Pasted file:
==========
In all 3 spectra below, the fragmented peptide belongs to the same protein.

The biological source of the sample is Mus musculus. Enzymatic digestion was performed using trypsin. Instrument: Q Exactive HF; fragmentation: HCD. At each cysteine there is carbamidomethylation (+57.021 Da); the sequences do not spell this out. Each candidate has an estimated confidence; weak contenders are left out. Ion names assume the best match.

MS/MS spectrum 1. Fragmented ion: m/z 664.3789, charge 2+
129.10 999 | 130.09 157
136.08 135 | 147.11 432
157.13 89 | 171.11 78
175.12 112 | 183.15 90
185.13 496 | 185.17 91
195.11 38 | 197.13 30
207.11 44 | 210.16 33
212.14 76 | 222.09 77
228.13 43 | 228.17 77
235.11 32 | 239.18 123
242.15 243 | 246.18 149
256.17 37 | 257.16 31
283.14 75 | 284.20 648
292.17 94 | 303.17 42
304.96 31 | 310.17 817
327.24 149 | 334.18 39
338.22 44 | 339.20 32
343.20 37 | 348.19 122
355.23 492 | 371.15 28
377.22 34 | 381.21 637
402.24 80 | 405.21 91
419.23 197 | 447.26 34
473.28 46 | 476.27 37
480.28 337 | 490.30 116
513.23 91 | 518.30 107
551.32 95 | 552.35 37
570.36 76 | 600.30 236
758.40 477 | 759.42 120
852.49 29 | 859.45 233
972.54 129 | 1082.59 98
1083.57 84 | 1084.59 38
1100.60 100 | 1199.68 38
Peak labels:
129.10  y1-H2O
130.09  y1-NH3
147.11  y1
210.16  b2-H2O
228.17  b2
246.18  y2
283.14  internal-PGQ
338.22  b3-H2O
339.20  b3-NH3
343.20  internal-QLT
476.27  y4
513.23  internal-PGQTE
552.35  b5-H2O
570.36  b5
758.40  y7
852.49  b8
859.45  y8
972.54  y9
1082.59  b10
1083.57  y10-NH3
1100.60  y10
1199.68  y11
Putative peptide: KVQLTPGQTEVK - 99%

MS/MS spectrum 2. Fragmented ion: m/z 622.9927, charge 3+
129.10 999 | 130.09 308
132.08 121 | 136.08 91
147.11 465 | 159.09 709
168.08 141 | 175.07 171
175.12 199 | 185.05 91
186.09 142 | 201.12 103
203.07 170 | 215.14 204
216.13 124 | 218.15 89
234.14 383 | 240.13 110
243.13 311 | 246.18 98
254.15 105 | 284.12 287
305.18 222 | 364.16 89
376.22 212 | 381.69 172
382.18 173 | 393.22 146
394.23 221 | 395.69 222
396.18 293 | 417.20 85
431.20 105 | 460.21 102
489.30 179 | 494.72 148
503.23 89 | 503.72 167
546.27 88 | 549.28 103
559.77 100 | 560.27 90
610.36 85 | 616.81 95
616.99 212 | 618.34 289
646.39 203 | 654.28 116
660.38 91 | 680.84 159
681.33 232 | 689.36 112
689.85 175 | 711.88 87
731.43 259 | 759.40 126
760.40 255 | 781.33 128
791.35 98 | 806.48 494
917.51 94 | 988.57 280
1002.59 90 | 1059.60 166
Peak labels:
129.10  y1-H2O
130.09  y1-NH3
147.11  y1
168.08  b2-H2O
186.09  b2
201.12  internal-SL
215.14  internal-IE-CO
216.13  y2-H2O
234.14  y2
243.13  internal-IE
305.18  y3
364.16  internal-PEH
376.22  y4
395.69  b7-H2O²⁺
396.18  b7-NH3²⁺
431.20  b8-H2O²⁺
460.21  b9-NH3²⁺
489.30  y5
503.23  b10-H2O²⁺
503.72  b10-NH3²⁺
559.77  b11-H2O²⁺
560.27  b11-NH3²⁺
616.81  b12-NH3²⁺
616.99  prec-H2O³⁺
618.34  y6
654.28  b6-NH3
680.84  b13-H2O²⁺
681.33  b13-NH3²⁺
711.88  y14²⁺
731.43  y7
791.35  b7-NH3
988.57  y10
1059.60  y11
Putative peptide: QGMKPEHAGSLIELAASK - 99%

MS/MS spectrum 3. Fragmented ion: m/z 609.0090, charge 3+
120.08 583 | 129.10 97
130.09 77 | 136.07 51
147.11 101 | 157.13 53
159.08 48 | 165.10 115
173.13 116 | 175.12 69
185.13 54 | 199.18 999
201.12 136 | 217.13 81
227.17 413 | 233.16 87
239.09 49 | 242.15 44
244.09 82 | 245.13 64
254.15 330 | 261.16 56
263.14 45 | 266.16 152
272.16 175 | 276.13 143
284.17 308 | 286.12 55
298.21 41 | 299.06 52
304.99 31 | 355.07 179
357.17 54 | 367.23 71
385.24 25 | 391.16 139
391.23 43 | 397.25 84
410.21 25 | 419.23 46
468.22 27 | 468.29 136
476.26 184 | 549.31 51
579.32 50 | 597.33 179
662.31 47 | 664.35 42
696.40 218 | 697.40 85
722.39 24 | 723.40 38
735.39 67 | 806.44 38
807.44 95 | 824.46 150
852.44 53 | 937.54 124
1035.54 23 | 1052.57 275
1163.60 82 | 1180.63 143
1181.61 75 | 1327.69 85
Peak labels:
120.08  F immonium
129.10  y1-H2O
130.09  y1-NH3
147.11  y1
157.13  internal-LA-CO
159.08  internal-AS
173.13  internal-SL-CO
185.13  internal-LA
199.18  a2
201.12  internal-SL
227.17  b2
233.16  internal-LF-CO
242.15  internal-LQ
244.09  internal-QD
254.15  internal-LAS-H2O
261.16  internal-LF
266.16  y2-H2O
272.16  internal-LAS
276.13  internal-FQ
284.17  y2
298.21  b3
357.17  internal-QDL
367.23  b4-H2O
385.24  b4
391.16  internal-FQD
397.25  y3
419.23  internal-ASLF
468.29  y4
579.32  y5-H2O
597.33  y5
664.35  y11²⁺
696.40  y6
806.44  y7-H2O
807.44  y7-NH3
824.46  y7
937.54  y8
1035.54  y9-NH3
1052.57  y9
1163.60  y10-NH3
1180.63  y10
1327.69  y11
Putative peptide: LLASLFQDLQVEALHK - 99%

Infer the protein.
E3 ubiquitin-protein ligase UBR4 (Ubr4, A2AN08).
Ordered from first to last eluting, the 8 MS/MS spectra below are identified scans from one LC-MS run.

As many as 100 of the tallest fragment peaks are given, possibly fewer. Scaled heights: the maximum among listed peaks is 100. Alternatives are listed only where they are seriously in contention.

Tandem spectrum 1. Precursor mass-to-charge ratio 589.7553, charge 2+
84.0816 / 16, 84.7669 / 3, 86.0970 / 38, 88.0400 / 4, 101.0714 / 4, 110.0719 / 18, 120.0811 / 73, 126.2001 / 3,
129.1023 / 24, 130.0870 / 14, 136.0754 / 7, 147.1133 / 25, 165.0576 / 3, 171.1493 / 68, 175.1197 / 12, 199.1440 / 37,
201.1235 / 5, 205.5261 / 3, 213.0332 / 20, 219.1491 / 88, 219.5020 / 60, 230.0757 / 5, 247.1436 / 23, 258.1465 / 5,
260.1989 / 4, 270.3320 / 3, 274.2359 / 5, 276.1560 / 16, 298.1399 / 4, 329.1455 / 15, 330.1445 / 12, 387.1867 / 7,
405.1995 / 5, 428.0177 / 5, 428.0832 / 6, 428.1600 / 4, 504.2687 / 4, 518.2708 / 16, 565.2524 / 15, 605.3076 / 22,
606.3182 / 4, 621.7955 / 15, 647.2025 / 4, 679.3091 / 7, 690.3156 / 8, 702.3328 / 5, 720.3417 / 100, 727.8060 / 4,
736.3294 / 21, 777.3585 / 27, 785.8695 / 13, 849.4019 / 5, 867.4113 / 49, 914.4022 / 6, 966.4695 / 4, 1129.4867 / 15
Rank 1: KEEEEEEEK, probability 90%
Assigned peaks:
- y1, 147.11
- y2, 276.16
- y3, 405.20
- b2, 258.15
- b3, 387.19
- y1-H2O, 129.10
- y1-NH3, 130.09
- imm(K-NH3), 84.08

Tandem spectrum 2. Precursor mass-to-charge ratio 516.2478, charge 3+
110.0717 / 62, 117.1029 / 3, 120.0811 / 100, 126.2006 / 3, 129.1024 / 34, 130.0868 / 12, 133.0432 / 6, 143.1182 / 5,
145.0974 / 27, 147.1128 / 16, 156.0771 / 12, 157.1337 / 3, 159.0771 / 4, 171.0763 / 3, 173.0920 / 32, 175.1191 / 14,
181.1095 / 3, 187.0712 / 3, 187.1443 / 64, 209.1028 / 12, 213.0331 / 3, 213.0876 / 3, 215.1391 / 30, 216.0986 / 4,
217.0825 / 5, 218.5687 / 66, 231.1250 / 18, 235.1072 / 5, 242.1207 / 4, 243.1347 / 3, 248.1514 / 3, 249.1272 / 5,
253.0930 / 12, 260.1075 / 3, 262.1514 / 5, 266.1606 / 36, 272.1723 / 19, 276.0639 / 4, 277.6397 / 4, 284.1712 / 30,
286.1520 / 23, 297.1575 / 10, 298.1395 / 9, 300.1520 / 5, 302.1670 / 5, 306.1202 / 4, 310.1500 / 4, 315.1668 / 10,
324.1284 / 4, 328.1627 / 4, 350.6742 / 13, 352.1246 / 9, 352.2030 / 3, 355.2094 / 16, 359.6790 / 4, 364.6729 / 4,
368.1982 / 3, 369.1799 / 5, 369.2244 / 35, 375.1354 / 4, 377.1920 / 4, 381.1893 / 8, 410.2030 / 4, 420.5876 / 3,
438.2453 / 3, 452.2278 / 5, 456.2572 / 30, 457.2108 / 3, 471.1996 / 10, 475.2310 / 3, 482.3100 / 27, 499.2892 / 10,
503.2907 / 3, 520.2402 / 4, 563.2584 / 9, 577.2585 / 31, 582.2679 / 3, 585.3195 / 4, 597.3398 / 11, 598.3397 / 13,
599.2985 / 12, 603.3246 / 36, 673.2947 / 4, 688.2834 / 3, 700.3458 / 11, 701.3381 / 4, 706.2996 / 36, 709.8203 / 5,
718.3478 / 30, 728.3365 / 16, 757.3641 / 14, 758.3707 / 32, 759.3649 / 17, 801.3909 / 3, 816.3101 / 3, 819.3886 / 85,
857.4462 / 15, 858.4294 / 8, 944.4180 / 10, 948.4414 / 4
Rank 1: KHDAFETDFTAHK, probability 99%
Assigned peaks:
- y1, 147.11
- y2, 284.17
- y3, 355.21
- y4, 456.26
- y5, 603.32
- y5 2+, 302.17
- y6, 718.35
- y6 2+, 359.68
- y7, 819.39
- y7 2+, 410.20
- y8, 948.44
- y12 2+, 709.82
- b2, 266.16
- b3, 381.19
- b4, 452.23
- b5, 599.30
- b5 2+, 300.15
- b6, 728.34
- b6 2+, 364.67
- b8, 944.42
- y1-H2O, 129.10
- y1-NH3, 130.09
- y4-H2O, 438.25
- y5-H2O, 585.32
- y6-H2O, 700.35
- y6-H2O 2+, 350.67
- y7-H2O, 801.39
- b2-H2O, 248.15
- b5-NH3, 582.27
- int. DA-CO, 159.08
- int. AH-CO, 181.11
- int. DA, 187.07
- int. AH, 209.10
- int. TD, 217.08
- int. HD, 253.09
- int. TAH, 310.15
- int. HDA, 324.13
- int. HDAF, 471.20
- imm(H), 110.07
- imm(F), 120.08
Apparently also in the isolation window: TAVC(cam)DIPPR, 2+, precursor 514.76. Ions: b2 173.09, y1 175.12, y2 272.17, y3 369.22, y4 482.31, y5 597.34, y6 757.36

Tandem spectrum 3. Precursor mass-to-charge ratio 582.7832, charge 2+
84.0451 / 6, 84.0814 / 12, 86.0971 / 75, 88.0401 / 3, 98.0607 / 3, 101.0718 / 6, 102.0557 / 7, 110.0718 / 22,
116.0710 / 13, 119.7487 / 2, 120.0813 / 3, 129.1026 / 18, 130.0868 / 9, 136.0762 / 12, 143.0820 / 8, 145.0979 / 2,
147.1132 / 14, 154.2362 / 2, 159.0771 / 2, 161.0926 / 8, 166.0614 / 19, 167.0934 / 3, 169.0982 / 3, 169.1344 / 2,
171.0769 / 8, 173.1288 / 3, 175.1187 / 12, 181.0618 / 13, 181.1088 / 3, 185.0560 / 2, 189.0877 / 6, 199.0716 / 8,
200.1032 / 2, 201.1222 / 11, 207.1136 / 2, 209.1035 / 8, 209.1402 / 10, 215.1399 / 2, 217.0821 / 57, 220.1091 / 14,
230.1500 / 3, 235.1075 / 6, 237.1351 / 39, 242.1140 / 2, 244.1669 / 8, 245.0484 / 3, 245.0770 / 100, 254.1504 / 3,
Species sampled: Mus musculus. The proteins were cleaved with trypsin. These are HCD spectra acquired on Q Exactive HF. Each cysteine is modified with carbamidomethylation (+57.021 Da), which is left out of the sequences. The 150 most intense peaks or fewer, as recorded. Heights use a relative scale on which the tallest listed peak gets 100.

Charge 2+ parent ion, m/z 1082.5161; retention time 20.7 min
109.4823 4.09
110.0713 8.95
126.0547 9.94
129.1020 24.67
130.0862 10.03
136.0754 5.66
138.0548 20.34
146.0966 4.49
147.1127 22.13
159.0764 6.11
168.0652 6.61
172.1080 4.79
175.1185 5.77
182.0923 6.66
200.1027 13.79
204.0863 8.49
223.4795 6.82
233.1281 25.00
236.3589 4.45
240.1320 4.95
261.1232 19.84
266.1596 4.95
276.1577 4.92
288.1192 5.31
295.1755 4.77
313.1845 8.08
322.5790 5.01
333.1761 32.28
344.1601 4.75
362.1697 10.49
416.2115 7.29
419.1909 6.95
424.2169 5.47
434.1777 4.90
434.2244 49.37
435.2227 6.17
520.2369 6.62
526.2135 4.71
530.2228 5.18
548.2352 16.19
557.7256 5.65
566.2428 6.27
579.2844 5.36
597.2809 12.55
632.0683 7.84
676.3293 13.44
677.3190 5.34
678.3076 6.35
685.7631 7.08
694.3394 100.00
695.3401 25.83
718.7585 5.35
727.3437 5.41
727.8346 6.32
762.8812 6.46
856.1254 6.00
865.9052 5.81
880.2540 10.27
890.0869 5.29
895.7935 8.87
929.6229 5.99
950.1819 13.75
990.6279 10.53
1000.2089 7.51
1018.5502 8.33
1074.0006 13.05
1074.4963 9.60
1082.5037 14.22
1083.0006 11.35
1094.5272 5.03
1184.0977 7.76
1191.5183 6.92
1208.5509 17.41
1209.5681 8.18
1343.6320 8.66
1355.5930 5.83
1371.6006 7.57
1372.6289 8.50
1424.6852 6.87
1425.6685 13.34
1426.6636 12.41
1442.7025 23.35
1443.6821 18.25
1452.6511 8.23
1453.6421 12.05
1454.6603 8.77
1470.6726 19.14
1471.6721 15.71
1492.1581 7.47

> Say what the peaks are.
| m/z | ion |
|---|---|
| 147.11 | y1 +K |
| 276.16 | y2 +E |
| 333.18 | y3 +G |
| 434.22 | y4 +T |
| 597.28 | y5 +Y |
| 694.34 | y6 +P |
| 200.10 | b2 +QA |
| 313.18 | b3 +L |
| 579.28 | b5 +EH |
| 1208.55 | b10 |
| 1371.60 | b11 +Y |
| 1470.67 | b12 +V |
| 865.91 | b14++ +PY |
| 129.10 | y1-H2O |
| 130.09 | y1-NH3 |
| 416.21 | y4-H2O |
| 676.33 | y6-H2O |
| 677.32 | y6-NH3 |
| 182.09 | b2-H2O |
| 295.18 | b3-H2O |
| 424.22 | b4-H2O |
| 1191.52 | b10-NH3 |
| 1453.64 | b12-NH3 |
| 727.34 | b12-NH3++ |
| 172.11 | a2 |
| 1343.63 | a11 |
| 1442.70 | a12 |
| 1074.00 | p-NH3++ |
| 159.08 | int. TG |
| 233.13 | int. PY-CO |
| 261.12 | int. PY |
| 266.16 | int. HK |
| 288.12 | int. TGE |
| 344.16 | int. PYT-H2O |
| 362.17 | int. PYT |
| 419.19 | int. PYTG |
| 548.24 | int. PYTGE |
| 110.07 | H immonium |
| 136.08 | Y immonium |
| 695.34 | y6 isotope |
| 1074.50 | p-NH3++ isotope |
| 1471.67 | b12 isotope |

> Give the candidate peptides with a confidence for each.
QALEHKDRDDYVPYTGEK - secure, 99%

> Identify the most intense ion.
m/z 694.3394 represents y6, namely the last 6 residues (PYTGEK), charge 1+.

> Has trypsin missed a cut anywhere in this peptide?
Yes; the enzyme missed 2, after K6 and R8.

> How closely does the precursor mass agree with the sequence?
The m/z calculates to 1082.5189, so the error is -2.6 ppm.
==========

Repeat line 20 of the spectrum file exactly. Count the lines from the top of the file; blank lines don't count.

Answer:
338.22 44 | 339.20 32